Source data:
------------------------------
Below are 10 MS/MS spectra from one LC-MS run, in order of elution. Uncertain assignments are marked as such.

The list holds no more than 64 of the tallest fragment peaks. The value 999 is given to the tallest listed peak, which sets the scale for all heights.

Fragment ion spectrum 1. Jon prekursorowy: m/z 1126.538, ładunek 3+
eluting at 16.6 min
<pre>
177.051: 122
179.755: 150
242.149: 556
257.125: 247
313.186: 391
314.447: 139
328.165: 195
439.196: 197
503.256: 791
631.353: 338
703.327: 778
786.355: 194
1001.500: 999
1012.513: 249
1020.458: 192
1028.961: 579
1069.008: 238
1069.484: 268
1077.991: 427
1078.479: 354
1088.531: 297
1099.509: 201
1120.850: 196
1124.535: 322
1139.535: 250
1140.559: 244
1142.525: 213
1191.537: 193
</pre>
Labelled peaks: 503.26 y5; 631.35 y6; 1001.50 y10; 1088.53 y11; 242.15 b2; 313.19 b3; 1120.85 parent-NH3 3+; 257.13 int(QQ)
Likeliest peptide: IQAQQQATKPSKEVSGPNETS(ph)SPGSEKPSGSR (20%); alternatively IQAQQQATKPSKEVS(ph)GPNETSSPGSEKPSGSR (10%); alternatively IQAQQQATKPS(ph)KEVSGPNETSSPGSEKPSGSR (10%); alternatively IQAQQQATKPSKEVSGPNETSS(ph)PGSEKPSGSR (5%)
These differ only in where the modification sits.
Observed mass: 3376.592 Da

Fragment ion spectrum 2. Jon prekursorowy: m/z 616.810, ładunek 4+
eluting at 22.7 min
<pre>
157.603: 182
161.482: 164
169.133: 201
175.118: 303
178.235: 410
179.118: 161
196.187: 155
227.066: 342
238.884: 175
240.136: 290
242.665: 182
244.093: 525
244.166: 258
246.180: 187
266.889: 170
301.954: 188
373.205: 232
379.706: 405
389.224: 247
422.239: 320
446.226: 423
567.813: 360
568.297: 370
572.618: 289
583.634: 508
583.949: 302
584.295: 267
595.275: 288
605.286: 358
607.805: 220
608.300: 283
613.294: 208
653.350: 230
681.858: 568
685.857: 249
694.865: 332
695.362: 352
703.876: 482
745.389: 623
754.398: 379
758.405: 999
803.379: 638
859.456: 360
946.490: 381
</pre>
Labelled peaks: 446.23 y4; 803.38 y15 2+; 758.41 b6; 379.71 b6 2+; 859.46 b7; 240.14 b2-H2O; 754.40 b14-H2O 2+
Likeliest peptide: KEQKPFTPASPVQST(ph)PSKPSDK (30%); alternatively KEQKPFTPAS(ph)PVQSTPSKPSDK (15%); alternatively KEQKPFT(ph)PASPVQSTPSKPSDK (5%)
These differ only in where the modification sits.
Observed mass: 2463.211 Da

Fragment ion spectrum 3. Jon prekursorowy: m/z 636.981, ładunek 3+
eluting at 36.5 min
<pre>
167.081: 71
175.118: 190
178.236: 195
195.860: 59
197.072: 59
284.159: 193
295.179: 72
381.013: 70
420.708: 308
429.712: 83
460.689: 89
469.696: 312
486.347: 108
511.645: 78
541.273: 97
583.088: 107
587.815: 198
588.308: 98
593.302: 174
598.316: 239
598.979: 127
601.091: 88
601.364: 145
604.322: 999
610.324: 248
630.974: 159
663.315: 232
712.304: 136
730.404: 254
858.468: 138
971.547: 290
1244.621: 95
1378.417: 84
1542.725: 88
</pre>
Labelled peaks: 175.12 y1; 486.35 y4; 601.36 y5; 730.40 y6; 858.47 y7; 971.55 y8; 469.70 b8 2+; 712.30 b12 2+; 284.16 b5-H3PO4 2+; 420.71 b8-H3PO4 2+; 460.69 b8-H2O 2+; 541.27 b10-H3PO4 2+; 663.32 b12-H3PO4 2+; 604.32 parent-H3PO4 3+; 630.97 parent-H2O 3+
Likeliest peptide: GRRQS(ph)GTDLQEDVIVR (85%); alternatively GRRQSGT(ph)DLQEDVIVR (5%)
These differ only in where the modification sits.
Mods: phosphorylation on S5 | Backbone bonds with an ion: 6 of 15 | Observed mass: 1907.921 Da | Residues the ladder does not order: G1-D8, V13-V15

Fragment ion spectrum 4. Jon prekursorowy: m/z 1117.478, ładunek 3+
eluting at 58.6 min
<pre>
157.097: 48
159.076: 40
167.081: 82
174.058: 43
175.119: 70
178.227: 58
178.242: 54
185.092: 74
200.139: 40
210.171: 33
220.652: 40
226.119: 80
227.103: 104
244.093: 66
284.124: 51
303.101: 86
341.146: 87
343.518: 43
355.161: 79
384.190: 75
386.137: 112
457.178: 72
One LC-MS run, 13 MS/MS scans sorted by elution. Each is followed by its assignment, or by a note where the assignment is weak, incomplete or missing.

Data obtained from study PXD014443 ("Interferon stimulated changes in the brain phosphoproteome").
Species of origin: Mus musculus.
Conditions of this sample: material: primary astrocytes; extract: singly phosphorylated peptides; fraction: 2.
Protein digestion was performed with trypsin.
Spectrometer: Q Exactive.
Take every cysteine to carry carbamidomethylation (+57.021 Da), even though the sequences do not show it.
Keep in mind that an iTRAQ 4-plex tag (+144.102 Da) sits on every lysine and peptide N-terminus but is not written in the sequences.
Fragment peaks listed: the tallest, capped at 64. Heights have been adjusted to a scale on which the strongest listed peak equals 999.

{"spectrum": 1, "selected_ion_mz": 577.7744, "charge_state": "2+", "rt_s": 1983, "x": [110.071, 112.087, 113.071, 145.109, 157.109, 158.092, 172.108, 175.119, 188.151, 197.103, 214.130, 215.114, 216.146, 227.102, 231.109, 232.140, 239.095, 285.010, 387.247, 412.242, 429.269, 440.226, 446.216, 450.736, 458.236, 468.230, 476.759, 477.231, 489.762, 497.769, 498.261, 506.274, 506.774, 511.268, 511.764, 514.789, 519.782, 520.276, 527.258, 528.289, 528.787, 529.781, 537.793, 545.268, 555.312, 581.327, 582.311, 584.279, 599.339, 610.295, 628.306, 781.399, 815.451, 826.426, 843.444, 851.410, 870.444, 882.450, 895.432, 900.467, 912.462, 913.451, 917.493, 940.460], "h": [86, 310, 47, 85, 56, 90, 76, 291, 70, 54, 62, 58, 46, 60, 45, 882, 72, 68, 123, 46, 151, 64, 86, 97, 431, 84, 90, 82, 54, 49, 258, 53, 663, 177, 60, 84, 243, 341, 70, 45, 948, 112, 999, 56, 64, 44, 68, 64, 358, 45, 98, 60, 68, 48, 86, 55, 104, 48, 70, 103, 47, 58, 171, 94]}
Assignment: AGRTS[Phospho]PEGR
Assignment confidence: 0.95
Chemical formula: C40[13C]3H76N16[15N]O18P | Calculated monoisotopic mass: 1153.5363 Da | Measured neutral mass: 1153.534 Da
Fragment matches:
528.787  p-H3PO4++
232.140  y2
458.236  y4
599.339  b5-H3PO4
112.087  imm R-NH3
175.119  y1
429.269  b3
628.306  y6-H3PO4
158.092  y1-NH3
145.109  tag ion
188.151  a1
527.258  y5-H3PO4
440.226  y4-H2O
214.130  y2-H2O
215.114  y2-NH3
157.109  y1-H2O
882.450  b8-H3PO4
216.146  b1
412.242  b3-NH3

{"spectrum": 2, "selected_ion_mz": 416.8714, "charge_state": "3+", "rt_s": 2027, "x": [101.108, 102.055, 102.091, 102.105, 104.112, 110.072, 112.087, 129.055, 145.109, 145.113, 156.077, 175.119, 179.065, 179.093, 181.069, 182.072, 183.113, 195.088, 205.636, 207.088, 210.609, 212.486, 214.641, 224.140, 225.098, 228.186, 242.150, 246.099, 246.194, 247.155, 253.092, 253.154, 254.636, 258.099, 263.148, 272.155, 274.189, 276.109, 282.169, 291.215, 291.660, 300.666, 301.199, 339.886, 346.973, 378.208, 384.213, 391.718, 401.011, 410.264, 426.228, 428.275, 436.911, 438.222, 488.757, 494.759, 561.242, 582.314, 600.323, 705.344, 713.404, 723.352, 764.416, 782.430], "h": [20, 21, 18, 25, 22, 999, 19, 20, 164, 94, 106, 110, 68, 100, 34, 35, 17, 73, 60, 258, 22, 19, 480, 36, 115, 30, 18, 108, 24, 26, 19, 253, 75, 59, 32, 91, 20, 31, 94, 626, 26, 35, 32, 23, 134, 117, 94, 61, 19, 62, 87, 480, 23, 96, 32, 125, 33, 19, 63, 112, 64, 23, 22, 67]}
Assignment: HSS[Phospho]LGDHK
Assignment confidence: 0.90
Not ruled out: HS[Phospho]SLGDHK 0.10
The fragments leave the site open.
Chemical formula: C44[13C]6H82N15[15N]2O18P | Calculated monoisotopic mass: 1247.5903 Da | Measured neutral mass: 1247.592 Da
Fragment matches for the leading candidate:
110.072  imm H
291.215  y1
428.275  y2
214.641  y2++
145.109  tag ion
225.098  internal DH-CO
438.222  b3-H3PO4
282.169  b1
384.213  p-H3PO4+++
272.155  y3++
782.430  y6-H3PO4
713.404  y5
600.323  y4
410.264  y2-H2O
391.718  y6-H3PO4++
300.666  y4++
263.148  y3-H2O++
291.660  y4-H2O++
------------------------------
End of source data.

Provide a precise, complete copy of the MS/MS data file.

Below are 10 MS/MS spectra from one LC-MS run, in order of elution. Uncertain assignments are marked as such.

The list holds no more than 64 of the tallest fragment peaks. The value 999 is given to the tallest listed peak, which sets the scale for all heights.

Fragment ion spectrum 1. Jon prekursorowy: m/z 1126.538, ładunek 3+
eluting at 16.6 min
<pre>
177.051: 122
179.755: 150
242.149: 556
257.125: 247
313.186: 391
314.447: 139
328.165: 195
439.196: 197
503.256: 791
631.353: 338
703.327: 778
786.355: 194
1001.500: 999
1012.513: 249
1020.458: 192
1028.961: 579
1069.008: 238
1069.484: 268
1077.991: 427
1078.479: 354
1088.531: 297
1099.509: 201
1120.850: 196
1124.535: 322
1139.535: 250
1140.559: 244
1142.525: 213
1191.537: 193
</pre>
Labelled peaks: 503.26 y5; 631.35 y6; 1001.50 y10; 1088.53 y11; 242.15 b2; 313.19 b3; 1120.85 parent-NH3 3+; 257.13 int(QQ)
Likeliest peptide: IQAQQQATKPSKEVSGPNETS(ph)SPGSEKPSGSR (20%); alternatively IQAQQQATKPSKEVS(ph)GPNETSSPGSEKPSGSR (10%); alternatively IQAQQQATKPS(ph)KEVSGPNETSSPGSEKPSGSR (10%); alternatively IQAQQQATKPSKEVSGPNETSS(ph)PGSEKPSGSR (5%)
These differ only in where the modification sits.
Observed mass: 3376.592 Da

Fragment ion spectrum 2. Jon prekursorowy: m/z 616.810, ładunek 4+
eluting at 22.7 min
<pre>
157.603: 182
161.482: 164
169.133: 201
175.118: 303
178.235: 410
179.118: 161
196.187: 155
227.066: 342
238.884: 175
240.136: 290
242.665: 182
244.093: 525
244.166: 258
246.180: 187
266.889: 170
301.954: 188
373.205: 232
379.706: 405
389.224: 247
422.239: 320
446.226: 423
567.813: 360
568.297: 370
572.618: 289
583.634: 508
583.949: 302
584.295: 267
595.275: 288
605.286: 358
607.805: 220
608.300: 283
613.294: 208
653.350: 230
681.858: 568
685.857: 249
694.865: 332
695.362: 352
703.876: 482
745.389: 623
754.398: 379
758.405: 999
803.379: 638
859.456: 360
946.490: 381
</pre>
Labelled peaks: 446.23 y4; 803.38 y15 2+; 758.41 b6; 379.71 b6 2+; 859.46 b7; 240.14 b2-H2O; 754.40 b14-H2O 2+
Likeliest peptide: KEQKPFTPASPVQST(ph)PSKPSDK (30%); alternatively KEQKPFTPAS(ph)PVQSTPSKPSDK (15%); alternatively KEQKPFT(ph)PASPVQSTPSKPSDK (5%)
These differ only in where the modification sits.
Observed mass: 2463.211 Da

Fragment ion spectrum 3. Jon prekursorowy: m/z 636.981, ładunek 3+
eluting at 36.5 min
<pre>
167.081: 71
175.118: 190
178.236: 195
195.860: 59
197.072: 59
284.159: 193
295.179: 72
381.013: 70
420.708: 308
429.712: 83
460.689: 89
469.696: 312
486.347: 108
511.645: 78
541.273: 97
583.088: 107
587.815: 198
588.308: 98
593.302: 174
598.316: 239
598.979: 127
601.091: 88
601.364: 145
604.322: 999
610.324: 248
630.974: 159
663.315: 232
712.304: 136
730.404: 254
858.468: 138
971.547: 290
1244.621: 95
1378.417: 84
1542.725: 88
</pre>
Labelled peaks: 175.12 y1; 486.35 y4; 601.36 y5; 730.40 y6; 858.47 y7; 971.55 y8; 469.70 b8 2+; 712.30 b12 2+; 284.16 b5-H3PO4 2+; 420.71 b8-H3PO4 2+; 460.69 b8-H2O 2+; 541.27 b10-H3PO4 2+; 663.32 b12-H3PO4 2+; 604.32 parent-H3PO4 3+; 630.97 parent-H2O 3+
Likeliest peptide: GRRQS(ph)GTDLQEDVIVR (85%); alternatively GRRQSGT(ph)DLQEDVIVR (5%)
These differ only in where the modification sits.
Mods: phosphorylation on S5 | Backbone bonds with an ion: 6 of 15 | Observed mass: 1907.921 Da | Residues the ladder does not order: G1-D8, V13-V15

Fragment ion spectrum 4. Jon prekursorowy: m/z 1117.478, ładunek 3+
eluting at 58.6 min
<pre>
157.097: 48
159.076: 40
167.081: 82
174.058: 43
175.119: 70
178.227: 58
178.242: 54
185.092: 74
200.139: 40
210.171: 33
220.652: 40
226.119: 80
227.103: 104
244.093: 66
284.124: 51
303.101: 86
341.146: 87
343.518: 43
355.161: 79
384.190: 75
386.137: 112
457.178: 72
One LC-MS run, 13 MS/MS scans sorted by elution. Each is followed by its assignment, or by a note where the assignment is weak, incomplete or missing.

Data obtained from study PXD014443 ("Interferon stimulated changes in the brain phosphoproteome").
Species of origin: Mus musculus.
Conditions of this sample: material: primary astrocytes; extract: singly phosphorylated peptides; fraction: 2.
Protein digestion was performed with trypsin.
Spectrometer: Q Exactive.
Take every cysteine to carry carbamidomethylation (+57.021 Da), even though the sequences do not show it.
Keep in mind that an iTRAQ 4-plex tag (+144.102 Da) sits on every lysine and peptide N-terminus but is not written in the sequences.
Fragment peaks listed: the tallest, capped at 64. Heights have been adjusted to a scale on which the strongest listed peak equals 999.

{"spectrum": 1, "selected_ion_mz": 577.7744, "charge_state": "2+", "rt_s": 1983, "x": [110.071, 112.087, 113.071, 145.109, 157.109, 158.092, 172.108, 175.119, 188.151, 197.103, 214.130, 215.114, 216.146, 227.102, 231.109, 232.140, 239.095, 285.010, 387.247, 412.242, 429.269, 440.226, 446.216, 450.736, 458.236, 468.230, 476.759, 477.231, 489.762, 497.769, 498.261, 506.274, 506.774, 511.268, 511.764, 514.789, 519.782, 520.276, 527.258, 528.289, 528.787, 529.781, 537.793, 545.268, 555.312, 581.327, 582.311, 584.279, 599.339, 610.295, 628.306, 781.399, 815.451, 826.426, 843.444, 851.410, 870.444, 882.450, 895.432, 900.467, 912.462, 913.451, 917.493, 940.460], "h": [86, 310, 47, 85, 56, 90, 76, 291, 70, 54, 62, 58, 46, 60, 45, 882, 72, 68, 123, 46, 151, 64, 86, 97, 431, 84, 90, 82, 54, 49, 258, 53, 663, 177, 60, 84, 243, 341, 70, 45, 948, 112, 999, 56, 64, 44, 68, 64, 358, 45, 98, 60, 68, 48, 86, 55, 104, 48, 70, 103, 47, 58, 171, 94]}
Assignment: AGRTS[Phospho]PEGR
Assignment confidence: 0.95
Chemical formula: C40[13C]3H76N16[15N]O18P | Calculated monoisotopic mass: 1153.5363 Da | Measured neutral mass: 1153.534 Da
Fragment matches:
528.787  p-H3PO4++
232.140  y2
458.236  y4
599.339  b5-H3PO4
112.087  imm R-NH3
175.119  y1
429.269  b3
628.306  y6-H3PO4
158.092  y1-NH3
145.109  tag ion
188.151  a1
527.258  y5-H3PO4
440.226  y4-H2O
214.130  y2-H2O
215.114  y2-NH3
157.109  y1-H2O
882.450  b8-H3PO4
216.146  b1
412.242  b3-NH3

{"spectrum": 2, "selected_ion_mz": 416.8714, "charge_state": "3+", "rt_s": 2027, "x": [101.108, 102.055, 102.091, 102.105, 104.112, 110.072, 112.087, 129.055, 145.109, 145.113, 156.077, 175.119, 179.065, 179.093, 181.069, 182.072, 183.113, 195.088, 205.636, 207.088, 210.609, 212.486, 214.641, 224.140, 225.098, 228.186, 242.150, 246.099, 246.194, 247.155, 253.092, 253.154, 254.636, 258.099, 263.148, 272.155, 274.189, 276.109, 282.169, 291.215, 291.660, 300.666, 301.199, 339.886, 346.973, 378.208, 384.213, 391.718, 401.011, 410.264, 426.228, 428.275, 436.911, 438.222, 488.757, 494.759, 561.242, 582.314, 600.323, 705.344, 713.404, 723.352, 764.416, 782.430], "h": [20, 21, 18, 25, 22, 999, 19, 20, 164, 94, 106, 110, 68, 100, 34, 35, 17, 73, 60, 258, 22, 19, 480, 36, 115, 30, 18, 108, 24, 26, 19, 253, 75, 59, 32, 91, 20, 31, 94, 626, 26, 35, 32, 23, 134, 117, 94, 61, 19, 62, 87, 480, 23, 96, 32, 125, 33, 19, 63, 112, 64, 23, 22, 67]}
Assignment: HSS[Phospho]LGDHK
Assignment confidence: 0.90
Not ruled out: HS[Phospho]SLGDHK 0.10
The fragments leave the site open.
Chemical formula: C44[13C]6H82N15[15N]2O18P | Calculated monoisotopic mass: 1247.5903 Da | Measured neutral mass: 1247.592 Da
Fragment matches for the leading candidate:
110.072  imm H
291.215  y1
428.275  y2
214.641  y2++
145.109  tag ion
225.098  internal DH-CO
438.222  b3-H3PO4
282.169  b1
384.213  p-H3PO4+++
272.155  y3++
782.430  y6-H3PO4
713.404  y5
600.323  y4
410.264  y2-H2O
391.718  y6-H3PO4++
300.666  y4++
263.148  y3-H2O++
291.660  y4-H2O++